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A Brief History About your Taylor Fire Fighters

              

The Taylor Fire Department dates back to 1939, when the community was a township. In the beginning, the Department consisted entirely of volunteers under the leadership of Fire Chief Edward Probst. The volunteers were community members who responded when they could, using their personal vehicles. When a call came in, the City of Dearborn would respond with a Fire truck and one firefighter. The volunteers from Taylor would respond to assist the Dearborn firefighter in extinguishing fires. This system was in place until 1941 when Taylor Township purchased its first fire engine, a 1941 American Lafrance, and hired four full-time firefighters. These four firefighters worked 24-hour shifts, every other day for several years.

When the alarm sounded, the full-timers and the engine would respond. Once the volunteers were notified, they would report directly to the fire. The wife of one firefighter had "House Duty" during times of a fire. "House Duty" meant that incoming calls to the fire station were forwarded to her home while no one was at the station, since there were no radio communications at that time. If additional emergencies occurred, she would call another city to respond (mutual aid).

Despite a roster of only four full-time firefighters, the department responded to a great number of fires. In 1946, there were 48 house fires, 10 building fires, seven garage fires, 14 car fires, 35 grass fires, three chicken coop fires, two outside trash fires and a multitude of fires that were reported too late for the fire department to respond. It appears that fires came in groups, as they do today. At times, the department would be idle for up to three weeks between calls, however there were some very busy days as well. For example, on March 21, 1949, the firemen responded to 23 separate grass fires in less than 12 hours.

Although the firefighters were not conventional Emergency Medical Technicians (EMT’s) or paramedics, as we know today, they did respond to "resuscitator" calls, providing simple first-aid and oxygen to injured and ill people. The call for the "resuscitator" was rare at the time, with fire being the primary concern of the department. When Taylor firefighter's did respond to a "resuscitator" call, they usually had a private ambulance backup. In other instances, they would speak with the patient's private doctor for on scene medical direction and waited at the scene until the doctor arrived. In a 1948 incident, the firefighters provided treatment to an infant in cardiac arrest for two hours at the scene; they finally stopped their efforts based on the orders of the patient's doctor. On occasion, the fire department as well as the Wayne County Sheriff’s Office would transport victims as needed. There were no protocols or treatment standards at that time, and EMS training was not formal as it is today.

In 1956 the Taylor Township firefighters became an official International Association of firefighters (IAFF) local. On July 6, 1961, Alex Kato became the Chief of the fire department. Under his administration the membership steadily increased over the years, reaching its height in the 1970s with 56 members. Taylor became a city in 1969. Chief Kato retired on January 17, 1975, and was succeeded by Chief Russell McNamee. During Chief McNamee’s administration, the department continued in a positive direction, with no major changes. Chief McNamee retired on January 21, 1983. The next to become Chief was Robert Diel. In 1986 the Auxiliary firefighter program was introduced, which was intended to augment the full-time ranks. Chief Diel was instrumental in purchasing new fire and rescue apparatus for the department. During his time as Chief and due to a lean overall city budget, the number of full time firefighters decreased to 30. On January 5, 1995, Chief Diel retired, leaving the position to Ted Swope. During his administration, Chief Swope had hoped to abolish the auxiliary program, due to the fact that it was not cost effective to continually train auxiliary firefighters that would leave our department for full-time positions. There were an estimated 400 auxiliary firefighters who served between 1986-1999 in this program. A contract settled between the firefighters and the City of Taylor in 1999 abolished the auxiliary program. On August 2, 1999, Chief Swope retired.  In January of 2000, the Taylor fire department began an advanced life support ambulance service to provide the residents a quicker response time for medical treatment and transportation to the hospital in emergency situations. This in itself has been the largest undertaking the Taylor fire department has known to date.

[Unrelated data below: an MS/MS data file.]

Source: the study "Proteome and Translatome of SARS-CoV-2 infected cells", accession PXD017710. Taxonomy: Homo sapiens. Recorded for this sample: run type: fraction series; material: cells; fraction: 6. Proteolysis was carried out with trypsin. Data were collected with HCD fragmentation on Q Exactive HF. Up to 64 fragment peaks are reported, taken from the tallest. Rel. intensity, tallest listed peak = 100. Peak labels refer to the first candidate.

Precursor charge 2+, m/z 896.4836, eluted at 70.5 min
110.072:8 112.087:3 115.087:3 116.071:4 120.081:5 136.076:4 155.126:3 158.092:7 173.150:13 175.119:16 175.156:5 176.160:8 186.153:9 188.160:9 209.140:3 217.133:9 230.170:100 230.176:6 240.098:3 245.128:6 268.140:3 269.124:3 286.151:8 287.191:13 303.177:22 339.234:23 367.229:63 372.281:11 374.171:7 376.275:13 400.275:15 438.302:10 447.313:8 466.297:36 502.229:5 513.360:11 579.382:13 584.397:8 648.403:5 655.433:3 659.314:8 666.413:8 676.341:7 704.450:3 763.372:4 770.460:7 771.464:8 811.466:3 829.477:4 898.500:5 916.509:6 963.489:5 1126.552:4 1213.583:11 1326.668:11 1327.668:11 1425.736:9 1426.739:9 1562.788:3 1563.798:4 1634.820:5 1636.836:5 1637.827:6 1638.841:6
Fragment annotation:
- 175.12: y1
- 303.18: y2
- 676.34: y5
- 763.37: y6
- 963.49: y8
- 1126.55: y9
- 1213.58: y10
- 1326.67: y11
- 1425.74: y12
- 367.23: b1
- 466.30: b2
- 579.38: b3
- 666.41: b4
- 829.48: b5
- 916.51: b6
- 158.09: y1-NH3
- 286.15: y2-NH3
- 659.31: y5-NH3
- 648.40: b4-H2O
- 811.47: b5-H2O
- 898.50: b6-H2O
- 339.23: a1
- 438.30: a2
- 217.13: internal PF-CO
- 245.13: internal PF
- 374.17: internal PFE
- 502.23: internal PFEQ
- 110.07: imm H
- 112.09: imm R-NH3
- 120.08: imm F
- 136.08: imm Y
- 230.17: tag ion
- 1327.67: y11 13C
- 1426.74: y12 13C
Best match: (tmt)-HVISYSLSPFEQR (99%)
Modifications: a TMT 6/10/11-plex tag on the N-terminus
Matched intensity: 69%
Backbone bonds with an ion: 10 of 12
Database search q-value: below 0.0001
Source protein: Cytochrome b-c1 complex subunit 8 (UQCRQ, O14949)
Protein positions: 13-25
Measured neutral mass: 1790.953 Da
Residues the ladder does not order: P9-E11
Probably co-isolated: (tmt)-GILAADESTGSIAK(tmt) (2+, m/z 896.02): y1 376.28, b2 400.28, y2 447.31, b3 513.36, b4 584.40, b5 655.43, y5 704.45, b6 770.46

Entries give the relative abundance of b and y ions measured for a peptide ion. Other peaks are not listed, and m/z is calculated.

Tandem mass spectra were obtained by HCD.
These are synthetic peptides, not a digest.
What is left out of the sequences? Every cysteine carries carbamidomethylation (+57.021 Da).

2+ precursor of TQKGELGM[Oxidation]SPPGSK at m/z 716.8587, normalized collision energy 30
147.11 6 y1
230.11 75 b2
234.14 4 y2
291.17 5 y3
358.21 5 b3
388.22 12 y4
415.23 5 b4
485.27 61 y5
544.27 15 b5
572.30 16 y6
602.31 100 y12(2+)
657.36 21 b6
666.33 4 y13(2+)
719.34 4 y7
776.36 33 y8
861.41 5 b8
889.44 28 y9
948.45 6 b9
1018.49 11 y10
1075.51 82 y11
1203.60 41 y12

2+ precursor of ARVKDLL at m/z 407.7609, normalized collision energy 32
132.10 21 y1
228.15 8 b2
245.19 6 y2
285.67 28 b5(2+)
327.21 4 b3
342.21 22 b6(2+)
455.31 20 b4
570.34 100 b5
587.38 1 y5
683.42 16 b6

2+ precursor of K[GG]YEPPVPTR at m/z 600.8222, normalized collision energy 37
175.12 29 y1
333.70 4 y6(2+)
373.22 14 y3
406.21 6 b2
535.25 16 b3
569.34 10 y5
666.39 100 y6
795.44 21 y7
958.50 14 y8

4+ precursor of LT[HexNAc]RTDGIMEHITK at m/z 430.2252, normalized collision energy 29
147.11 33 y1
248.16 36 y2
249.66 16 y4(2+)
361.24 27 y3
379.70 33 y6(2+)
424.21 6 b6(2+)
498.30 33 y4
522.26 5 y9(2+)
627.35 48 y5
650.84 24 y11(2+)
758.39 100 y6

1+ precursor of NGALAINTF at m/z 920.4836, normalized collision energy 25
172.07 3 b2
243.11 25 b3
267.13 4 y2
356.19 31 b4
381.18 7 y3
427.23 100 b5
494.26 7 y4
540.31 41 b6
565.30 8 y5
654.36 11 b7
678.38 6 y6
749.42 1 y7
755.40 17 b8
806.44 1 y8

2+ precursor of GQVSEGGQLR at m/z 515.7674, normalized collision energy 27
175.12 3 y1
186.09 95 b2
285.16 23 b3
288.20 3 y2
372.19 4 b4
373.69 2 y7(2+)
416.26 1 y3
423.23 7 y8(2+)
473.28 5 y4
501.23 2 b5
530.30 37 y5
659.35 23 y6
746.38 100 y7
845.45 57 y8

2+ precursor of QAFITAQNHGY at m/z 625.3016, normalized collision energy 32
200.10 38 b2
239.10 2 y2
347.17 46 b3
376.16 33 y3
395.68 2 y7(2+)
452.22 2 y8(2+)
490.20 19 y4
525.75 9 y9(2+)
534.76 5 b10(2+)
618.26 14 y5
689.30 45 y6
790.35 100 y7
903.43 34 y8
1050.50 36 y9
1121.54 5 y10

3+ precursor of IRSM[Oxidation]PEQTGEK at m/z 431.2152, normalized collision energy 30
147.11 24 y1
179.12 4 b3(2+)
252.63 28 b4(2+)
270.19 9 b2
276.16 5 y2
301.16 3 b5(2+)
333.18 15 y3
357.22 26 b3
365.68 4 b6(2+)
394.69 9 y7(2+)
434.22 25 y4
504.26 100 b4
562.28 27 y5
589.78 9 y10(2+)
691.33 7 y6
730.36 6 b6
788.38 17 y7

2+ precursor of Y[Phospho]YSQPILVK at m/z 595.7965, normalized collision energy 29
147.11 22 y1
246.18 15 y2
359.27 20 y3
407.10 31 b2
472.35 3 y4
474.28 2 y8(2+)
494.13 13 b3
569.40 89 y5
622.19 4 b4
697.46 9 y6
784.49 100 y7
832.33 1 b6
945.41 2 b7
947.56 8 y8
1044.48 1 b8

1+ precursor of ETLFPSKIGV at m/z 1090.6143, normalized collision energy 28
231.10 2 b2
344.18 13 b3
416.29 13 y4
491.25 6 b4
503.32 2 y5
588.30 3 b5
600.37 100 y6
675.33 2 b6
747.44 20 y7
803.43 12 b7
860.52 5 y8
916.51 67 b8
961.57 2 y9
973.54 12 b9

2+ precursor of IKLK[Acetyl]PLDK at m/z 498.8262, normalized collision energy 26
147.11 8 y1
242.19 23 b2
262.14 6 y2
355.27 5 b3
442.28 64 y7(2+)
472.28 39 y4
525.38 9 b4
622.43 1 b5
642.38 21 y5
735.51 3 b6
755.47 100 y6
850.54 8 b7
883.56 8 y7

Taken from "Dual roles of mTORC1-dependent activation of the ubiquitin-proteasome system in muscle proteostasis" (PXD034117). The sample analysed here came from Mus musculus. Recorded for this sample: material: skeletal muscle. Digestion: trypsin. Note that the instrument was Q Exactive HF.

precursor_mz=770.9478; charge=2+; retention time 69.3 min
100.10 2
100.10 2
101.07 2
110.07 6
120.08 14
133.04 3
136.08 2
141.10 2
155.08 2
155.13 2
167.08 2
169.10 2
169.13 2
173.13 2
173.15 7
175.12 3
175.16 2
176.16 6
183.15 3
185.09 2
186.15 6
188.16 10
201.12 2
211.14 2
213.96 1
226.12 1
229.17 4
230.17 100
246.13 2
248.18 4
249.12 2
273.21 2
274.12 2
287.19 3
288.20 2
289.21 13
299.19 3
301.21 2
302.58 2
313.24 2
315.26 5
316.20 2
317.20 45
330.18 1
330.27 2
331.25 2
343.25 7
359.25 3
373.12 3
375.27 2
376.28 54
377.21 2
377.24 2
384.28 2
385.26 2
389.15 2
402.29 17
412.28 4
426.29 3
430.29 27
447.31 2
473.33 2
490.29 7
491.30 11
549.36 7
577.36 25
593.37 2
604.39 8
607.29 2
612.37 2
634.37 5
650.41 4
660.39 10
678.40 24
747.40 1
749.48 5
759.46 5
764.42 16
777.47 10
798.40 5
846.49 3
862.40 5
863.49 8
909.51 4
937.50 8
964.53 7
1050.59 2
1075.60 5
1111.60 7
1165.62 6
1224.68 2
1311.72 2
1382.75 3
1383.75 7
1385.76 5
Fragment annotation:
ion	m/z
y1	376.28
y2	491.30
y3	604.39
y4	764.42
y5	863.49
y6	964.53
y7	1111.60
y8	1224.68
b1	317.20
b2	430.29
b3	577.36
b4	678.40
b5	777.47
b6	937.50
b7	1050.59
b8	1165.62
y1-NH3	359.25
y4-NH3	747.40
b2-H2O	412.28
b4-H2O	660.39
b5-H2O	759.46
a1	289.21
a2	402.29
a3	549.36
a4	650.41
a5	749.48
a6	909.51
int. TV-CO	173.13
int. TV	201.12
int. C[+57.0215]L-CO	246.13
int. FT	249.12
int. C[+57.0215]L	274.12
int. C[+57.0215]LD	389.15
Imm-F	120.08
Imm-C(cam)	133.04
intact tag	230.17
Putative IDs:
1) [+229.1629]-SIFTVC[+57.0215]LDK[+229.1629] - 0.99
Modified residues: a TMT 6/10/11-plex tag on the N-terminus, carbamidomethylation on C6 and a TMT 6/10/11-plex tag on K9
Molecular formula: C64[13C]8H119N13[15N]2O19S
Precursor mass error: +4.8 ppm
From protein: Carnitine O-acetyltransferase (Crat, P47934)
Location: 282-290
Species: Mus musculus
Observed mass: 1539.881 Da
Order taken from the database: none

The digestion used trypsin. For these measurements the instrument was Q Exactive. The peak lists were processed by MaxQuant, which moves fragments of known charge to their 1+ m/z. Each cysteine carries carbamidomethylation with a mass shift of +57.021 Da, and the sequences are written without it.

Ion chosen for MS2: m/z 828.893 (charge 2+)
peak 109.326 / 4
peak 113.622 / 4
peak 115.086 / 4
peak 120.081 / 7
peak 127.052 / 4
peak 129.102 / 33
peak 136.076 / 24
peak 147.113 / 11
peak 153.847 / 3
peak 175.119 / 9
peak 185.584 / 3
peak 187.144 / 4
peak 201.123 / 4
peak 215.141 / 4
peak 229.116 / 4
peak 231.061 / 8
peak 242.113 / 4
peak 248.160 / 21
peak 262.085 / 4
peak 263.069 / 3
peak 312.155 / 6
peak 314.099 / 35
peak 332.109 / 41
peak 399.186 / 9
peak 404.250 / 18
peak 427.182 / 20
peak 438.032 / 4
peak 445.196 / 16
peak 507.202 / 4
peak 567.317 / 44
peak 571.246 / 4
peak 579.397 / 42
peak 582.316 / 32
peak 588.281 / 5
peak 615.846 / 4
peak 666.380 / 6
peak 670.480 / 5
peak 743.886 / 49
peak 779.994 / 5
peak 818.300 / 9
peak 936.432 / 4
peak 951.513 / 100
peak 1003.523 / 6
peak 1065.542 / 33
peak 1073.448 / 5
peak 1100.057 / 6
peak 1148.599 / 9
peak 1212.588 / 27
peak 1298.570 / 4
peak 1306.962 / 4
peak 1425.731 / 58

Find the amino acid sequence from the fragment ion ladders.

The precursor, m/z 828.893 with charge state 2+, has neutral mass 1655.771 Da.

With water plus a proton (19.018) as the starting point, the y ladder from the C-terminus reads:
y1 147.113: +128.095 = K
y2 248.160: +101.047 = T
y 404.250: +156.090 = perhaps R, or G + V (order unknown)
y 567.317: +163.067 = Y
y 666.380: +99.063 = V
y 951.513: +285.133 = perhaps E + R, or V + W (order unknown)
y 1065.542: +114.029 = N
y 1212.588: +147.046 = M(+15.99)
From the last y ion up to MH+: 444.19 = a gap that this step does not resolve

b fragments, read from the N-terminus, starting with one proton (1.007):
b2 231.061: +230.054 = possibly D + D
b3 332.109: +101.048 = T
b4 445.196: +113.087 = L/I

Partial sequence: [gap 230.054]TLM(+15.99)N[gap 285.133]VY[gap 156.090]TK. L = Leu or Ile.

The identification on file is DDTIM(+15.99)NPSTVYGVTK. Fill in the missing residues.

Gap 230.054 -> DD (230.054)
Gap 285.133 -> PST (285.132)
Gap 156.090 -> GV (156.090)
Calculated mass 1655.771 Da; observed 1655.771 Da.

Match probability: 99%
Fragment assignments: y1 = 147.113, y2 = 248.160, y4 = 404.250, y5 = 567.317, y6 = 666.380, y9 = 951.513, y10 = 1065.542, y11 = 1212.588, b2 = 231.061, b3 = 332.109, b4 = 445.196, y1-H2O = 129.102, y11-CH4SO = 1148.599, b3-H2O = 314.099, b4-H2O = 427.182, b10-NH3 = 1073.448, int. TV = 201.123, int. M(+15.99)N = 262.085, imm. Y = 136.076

Since 2000, the department has purchased 3 new fire engines, a 100 foot platform truck and four new ambulance for EMS service delivery.

October 2011 both out stations closed. February 17, 2012 was the last day we provide ALS service. Since then we had several fatal fires that our response time was at least double.

A considerable amount of things have changed over time, yet one thing has remained constant…… the devotion and bravery of the men and women known as THE TAYLOR PROFESSIONAL FIREFIGHTERS.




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